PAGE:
(Distributed 11/20/09) Try a different tack as you head into this holiday season. Vow to move more and eat less, says Heli Roy, LSU AgCenter nutritionist. “Most people invariably gain weight over the holidays – anywhere from a half pound to five pounds,” Roy said. “But you don’t have to, and most people can’t afford to.”
(Distributed 11/23/09) As Louisiana cooks shop for their Thanksgiving meal, they’ll find costs for the basic dinner items down about nine percent from last year, according LSU AgCenter family economist Dr. Jeanette Tucker. The 2009 Thanksgiving market basket will average $37.52 for 10 people, compared to $41.30 last year.
(Distributed 11/20/09) Including a water feature in the landscape provides an oasis for a wide variety of wildlife. Providing habitat for wildlife is a principle of sustainable landscaping, and as a result aquatic gardens have become quite popular with Louisiana gardeners.
(Distributed 11/17/09) November and December begin the bleak time of the year for warm-season turfgrasses in Louisiana. Most turfgrasses should be dormant or at least close to this stage.
(Distributed 11/16/09) Don't have room in your oven for the turkey, dressing, sweet potatoes, casseroles and pies? LSU AgCenter nutritionist Dr. Beth Reames suggests you can free-up oven space by frying the turkey outside.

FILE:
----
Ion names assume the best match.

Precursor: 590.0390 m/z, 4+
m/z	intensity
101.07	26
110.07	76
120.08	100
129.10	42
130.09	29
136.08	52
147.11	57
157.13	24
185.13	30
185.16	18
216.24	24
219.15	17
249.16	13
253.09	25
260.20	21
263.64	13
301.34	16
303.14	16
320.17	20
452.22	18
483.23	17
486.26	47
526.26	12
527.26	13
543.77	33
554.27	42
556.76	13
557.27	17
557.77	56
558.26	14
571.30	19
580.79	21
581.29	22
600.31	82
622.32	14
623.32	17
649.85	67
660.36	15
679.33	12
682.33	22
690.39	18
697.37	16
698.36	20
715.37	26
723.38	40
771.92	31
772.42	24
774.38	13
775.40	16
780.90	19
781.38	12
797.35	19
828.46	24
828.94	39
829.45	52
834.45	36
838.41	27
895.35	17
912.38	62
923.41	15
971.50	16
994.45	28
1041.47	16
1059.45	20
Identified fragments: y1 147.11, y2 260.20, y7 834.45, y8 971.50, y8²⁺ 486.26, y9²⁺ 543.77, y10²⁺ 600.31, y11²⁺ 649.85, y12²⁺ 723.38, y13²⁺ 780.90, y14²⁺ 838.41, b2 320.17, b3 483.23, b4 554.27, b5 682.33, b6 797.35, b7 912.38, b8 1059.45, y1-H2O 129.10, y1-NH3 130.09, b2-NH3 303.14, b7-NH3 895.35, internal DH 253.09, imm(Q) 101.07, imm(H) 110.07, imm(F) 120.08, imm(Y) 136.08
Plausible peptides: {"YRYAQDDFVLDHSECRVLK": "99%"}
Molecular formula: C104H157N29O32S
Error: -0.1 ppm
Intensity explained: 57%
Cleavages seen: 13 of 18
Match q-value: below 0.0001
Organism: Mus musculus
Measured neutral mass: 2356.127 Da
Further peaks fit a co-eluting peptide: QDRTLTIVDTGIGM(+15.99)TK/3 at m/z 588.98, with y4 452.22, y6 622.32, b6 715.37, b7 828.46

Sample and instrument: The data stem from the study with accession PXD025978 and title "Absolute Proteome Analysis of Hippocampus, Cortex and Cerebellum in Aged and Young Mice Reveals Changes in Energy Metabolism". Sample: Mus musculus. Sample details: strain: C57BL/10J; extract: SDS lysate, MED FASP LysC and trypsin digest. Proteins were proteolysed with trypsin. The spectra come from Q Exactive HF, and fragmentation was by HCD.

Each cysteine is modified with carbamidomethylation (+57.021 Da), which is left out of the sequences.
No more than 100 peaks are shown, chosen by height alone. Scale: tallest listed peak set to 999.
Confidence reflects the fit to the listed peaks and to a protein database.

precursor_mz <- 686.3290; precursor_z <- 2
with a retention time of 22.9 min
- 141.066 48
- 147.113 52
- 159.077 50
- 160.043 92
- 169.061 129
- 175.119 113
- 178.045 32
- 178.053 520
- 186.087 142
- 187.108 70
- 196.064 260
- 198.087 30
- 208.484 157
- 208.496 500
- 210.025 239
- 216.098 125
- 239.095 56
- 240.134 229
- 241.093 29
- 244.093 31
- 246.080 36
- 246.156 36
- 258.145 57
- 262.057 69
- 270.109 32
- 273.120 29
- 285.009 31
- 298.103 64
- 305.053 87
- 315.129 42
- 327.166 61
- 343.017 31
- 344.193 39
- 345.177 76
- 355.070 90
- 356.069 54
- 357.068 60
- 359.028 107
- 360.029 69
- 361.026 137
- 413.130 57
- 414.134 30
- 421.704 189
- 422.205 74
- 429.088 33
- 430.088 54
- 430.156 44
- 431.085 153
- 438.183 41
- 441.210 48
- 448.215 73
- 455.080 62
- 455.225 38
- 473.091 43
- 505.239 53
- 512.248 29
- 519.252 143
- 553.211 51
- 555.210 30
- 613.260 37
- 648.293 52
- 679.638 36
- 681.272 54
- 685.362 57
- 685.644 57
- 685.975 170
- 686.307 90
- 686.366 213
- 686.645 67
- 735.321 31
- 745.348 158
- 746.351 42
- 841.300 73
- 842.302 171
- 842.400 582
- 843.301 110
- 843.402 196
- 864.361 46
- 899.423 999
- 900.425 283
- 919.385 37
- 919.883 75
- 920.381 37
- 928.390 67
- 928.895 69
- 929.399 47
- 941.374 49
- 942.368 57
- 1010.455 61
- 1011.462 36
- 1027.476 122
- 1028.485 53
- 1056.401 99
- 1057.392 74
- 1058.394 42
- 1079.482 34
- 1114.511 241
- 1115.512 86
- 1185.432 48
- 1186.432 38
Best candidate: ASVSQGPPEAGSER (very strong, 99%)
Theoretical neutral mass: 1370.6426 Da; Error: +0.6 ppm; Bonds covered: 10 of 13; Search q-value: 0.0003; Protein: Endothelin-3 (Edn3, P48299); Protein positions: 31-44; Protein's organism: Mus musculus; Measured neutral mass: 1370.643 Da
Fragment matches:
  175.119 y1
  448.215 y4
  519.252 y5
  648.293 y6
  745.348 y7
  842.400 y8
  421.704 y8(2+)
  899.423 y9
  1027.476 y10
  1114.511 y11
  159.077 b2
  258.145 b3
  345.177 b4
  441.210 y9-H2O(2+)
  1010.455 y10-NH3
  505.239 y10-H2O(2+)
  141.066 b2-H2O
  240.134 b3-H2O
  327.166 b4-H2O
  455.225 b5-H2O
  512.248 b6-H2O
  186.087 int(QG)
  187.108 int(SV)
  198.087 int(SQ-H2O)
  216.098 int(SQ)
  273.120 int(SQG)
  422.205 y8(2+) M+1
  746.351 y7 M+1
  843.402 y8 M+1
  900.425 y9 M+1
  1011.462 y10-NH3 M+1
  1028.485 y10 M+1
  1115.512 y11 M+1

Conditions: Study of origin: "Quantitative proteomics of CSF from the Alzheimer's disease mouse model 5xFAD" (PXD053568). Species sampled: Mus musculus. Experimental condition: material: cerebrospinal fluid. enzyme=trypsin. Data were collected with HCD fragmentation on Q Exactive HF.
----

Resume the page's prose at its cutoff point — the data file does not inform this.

(Distributed 11/06/09) Thanksgiving is a perfect time to enjoy Louisiana yams. The Louisiana yam is an exceptional type of sweet potato – sweet and flavorful, with a soft, moist flesh, says LSU AgCenter nutritionist Dr. Beth Reames .
(Distributed 11/12/09) Turkey is the traditional choice for most Thanksgiving celebrations. There is no quality difference between a fresh or frozen turkey although fresh turkeys have shorter shelf lives, according to LSU AgCenter nutritionist Dr. Beth Reames.
(Distributed 11/06/09) Truancy problems go beyond the school grounds, and an LSU AgCenter family life specialist says it is a problem for the community.
(Audio 11/09/09) Perennials are great for landscapes because they require less time and effort than annual plants. These plants still require some maintenance, and now is a great time to do this. (Runtime: 60 seconds)
(Audio 11/09/09) If you are thinking about adding brilliant color to your fall landscape, chrysanthemums would be a great choice. Nurseries are full of wonderful chrysanthemums during the fall. Listen to how you can buy, plant and care for these colorful fall flowers in these Get It Growing tips from LSU AgCenter horticulturist Dan Gill. (Runtime: 60 seconds)
(Audio 11/02/09) Chrysanthemums are known as the queens of the fall garden. They provide landscapes with a wide range of beautiful colors. Here are some pointers for purchasing and planting chrysanthemums. (Runtime: 60 seconds)
(Audio 11/30/09) Our mild winters allow insects to be a potential problem all year long. This is a good time to monitor your plants and keep an eye out for pests such as aphids. (Runtime: 60 seconds)
(Audio 11/02/09) Irrigating landscapes may still be necessary during the fall, especially for newly established plants. Even though the weather is becoming cooler, it can still be fairly dry. (Runtime: 60 seconds)
(Audio 11/16/09) Ryegrass is a wonderful alternative to having a brown lawn this time of the year, and it only requires minimal maintenance. Because it is a temporary cool-season grass, it is possible to over-seed your permanent grass with either perennial or annual ryegrass. (Runtime: 60 seconds)